A car’s jour­ney, from con­cept to show­room

The Hamilton Spectator - - WHEELS.CA -

By the time a new ve­hi­cle is de­liv­ered to a new car show­room, all daz­zling and ready for a test drive, it has un­der­gone a lengthy and elab­o­rate jour­ney.

Al­though the process of de­sign­ing, en­gi­neer­ing, man­u­fac­tur­ing and launch­ing a new model can take up to 10 years, the av­er­age car KPVSOFZ UBLFT CFUXFFO UXP BOE lWF

years, de­pend­ing on whether or not it’s built on an ex­ist­ing chas­sis and pow­er­train. 5IF lSTU QIBTF JT UIF JEFB JUTFMG

This in­cludes mar­ket re­search and anal­y­sis, iden­ti­fy­ing the ve­hi­cle’s DBUFHPSZ XIFSF JU XJMM lU JOUP UIF au­tomaker’s ex­ist­ing lineup), po­ten­tial mar­ket (where it will be sold), com­peti­tors, fuel econ­omy, pow­er­train, sales goals, fund­ing and pric­ing.

An au­tomaker may cre­ate a model that es­tab­lishes a new seg­ment or it may add to an ex­ist­ing seg­ment with a num­ber of per­for­mance and safety en­hance­ments.

Once a con­cept is given the green light, the de­sign phase be­gins. This in­volves de­vel­op­ing sketches for the in­te­rior and ex­te­rior, in­clud­ing se­lect­ing a theme, colours, in­te­rior trim ma­te­ri­als and wind-tun­nel assess­ment. This process of­ten in­volves teams of tech­ni­cal and de­sign spe­cial­ists in dif­fer­ent coun­tries who share in­for­ma­tion.

Af­ter sev­eral months, de­sign­ers will cre­ate clay mod­els and re­view en­gi­neer­ing com­po­nents care­fully, af­ter which a de­sign is cho­sen and the pro­to­typ­ing starts. In the past decade, how­ever, au­tomak­ers have moved away from pro­to­types in favour of dig­i­tal sim­u­la­tion meth­ods, which are less ex­pen­sive and time­con­sum­ing.

Then an ac­tual con­cept ve­hi­cle is pro­duced for man­age­ment and en­gi­neer­ing re­views, and for pos­si­ble un­veil­ing at auto shows.

Au­tomak­ers present con­cepts at auto shows to mea­sure re­sponse from con­sumers and jour­nal­ists, and that feed­back is taken se­ri­ously.

If a con­cept is green-lighted, it ad­vances to the en­gi­neer­ing phase. This phase en­com­passes ev­ery com­po­nent of a ve­hi­cle from bumper to bumper: com­puter-aided en­gi­neer­ing, body de­sign and de­vel­op­ment, pow­er­train, chas­sis, in­fo­tain­ment, seat­ing, light­ing sys­tems, fuel-econ­omy stud­ies, com­po­nent cost anal­y­sis, and col­lab­o­ra­tions with sup­pli­ers.

Vir­tu­ally ev­ery nut, bolt and com­po­nent is re­viewed, tested and eval­u­ated be­fore the ve­hi­cle moves onto the all-im­por­tant man­u­fac­tur­ing phase.

Ad­vanced man­u­fac­tur­ing tech­niques and teams of skilled work­ers are part of an in­cred­i­ble process that will cre­ate ve­hi­cles with thou­sands of work­ing parts.

When a new model is ready to be man­u­fac­tured, the au­to­mo­tive press VTVBMMZ IBT BO JEFB PG XIBU UIF lOJTIFE QSPEVDU XJMM MPPL MJLF "VUPNBLers will re­lease teaser pho­tos and press re­leases ahead of the man­u­fac­tur­ing phase to build ex­cite­ment in the me­dia and among po­ten­tial buy­ers. The man­u­fac­tur­ing phase in­cludes build­ing or mod­i­fy­ing pro­duc­tion fa­cil­i­ties, co-or­di­nat­ing the tool de­sign, col­lab­o­rat­ing with sup­pli­ers (in EJGGFSFOU DPVOUSJFT DPOlSNJOH UIBU UIF WFIJDMF NFFUT QFSGPSNBODF UBSgets and train­ing a skilled work­force. The ac­tual as­sem­bly of a mass-pro­duced au­to­mo­bile (stamp­ing, weld­ing, paint­ing, as­sem­bly and in­spec­tions, etc.) can take be­tween 15 and 35 IPVST GSPN TUBSU UP lOJTI BOE NPEFSO BTTFNCMZ MJOFT QSPEVDF CFUXFFO 50 and 100 ve­hi­cles per hour.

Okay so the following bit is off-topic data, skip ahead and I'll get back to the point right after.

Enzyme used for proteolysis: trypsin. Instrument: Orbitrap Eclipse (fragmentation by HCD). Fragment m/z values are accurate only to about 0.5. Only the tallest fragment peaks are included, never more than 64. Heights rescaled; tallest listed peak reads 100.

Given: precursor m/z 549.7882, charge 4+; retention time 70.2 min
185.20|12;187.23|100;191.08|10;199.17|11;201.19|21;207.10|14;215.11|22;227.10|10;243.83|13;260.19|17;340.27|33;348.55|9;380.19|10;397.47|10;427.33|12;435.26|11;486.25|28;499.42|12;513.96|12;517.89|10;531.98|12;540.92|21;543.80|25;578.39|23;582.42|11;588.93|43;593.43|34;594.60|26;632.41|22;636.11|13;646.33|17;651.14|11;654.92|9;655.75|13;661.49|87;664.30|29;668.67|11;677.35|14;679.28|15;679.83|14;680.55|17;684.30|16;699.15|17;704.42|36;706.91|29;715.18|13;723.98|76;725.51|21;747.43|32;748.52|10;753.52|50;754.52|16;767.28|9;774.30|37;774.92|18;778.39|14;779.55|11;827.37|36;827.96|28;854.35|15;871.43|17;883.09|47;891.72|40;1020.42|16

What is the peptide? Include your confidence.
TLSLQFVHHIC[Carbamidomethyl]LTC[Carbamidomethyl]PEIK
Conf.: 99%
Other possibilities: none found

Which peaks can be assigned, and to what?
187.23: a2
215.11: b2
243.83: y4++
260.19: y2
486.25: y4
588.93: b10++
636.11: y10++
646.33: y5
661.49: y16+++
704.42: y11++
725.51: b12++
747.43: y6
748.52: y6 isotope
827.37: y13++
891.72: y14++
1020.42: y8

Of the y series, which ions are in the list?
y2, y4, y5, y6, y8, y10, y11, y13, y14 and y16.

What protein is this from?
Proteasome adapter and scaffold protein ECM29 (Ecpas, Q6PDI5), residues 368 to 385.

The re­al­ity of au­to­mo­tive pro­duc­tion is that a model is man­u­fac­tured in one coun­try, and many of the com­po­nents are im­ported from other coun­tries. The com­pleted mod­els are then shipped to mar­kets that have been JEFOUJlFE CZ UIF BVUPNBLFS

Man­u­fac­tur­ers also cre­ate train­ing cour­ses for deal­er­ship sales and ser­vice de­part­ments so that they are ready to sell and ser­vice the new ve­hi­cles. 5IF lOBM QIBTF PG UIF KPVSOFZ JT UIF PGlDJBM MBVODI 5IJT DBO UBLF FJHIU

to 12 months and in­volves mar­ket re­search, se­lect­ing a price point, in­tro­duc­ing the model to dealer net­works, plan­ning how and when the ve­hi­cle will be de­liv­ered to deal­ers, cre­at­ing pro­mo­tional ma­te­ri­als (press re­leases, videos, ad cam­paigns) and un­veil­ings at auto shows.

The next time you’re view­ing new mod­els in a show­room, you will have a greater ap­pre­ci­a­tion of the fas­ci­nat­ing jour­ney that they have taken to ar­rive there.

This col­umn rep­re­sents the views and val­ues of the TADA. Write to pres­i­dent@tada.ca or go to tada.ca. Larry Lantz is pres­i­dent of the Tril­lium Au­to­mo­bile Deal­ers As­so­ci­a­tion and is a new-car dealer in Hanover, ON.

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